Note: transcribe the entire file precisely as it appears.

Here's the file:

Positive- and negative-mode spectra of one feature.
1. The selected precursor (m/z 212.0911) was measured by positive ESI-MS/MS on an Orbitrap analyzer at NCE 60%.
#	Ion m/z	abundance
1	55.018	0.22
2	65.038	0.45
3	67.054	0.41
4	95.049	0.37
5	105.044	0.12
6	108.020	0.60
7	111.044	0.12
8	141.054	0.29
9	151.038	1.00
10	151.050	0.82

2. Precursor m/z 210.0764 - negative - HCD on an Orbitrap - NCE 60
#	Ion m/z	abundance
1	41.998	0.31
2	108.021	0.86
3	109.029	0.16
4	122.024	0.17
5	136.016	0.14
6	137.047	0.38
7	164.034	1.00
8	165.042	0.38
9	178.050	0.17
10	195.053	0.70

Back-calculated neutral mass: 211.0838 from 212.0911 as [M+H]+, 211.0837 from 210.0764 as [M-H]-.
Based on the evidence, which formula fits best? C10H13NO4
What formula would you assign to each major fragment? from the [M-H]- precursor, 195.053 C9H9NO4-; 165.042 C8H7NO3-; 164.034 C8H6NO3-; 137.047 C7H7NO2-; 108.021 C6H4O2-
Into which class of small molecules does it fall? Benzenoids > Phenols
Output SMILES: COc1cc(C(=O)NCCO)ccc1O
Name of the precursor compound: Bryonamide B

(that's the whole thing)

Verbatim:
Positive- and negative-mode spectra of one feature.
1. The selected precursor (m/z 212.0911) was measured by positive ESI-MS/MS on an Orbitrap analyzer at NCE 60%.
#	Ion m/z	abundance
1	55.018	0.22
2	65.038	0.45
3	67.054	0.41
4	95.049	0.37
5	105.044	0.12
6	108.020	0.60
7	111.044	0.12
8	141.054	0.29
9	151.038	1.00
10	151.050	0.82

2. Precursor m/z 210.0764 - negative - HCD on an Orbitrap - NCE 60
#	Ion m/z	abundance
1	41.998	0.31
2	108.021	0.86
3	109.029	0.16
4	122.024	0.17
5	136.016	0.14
6	137.047	0.38
7	164.034	1.00
8	165.042	0.38
9	178.050	0.17
10	195.053	0.70

Back-calculated neutral mass: 211.0838 from 212.0911 as [M+H]+, 211.0837 from 210.0764 as [M-H]-.
Based on the evidence, which formula fits best? C10H13NO4
What formula would you assign to each major fragment? from the [M-H]- precursor, 195.053 C9H9NO4-; 165.042 C8H7NO3-; 164.034 C8H6NO3-; 137.047 C7H7NO2-; 108.021 C6H4O2-
Into which class of small molecules does it fall? Benzenoids > Phenols
Output SMILES: COc1cc(C(=O)NCCO)ccc1O
Name of the precursor compound: Bryonamide B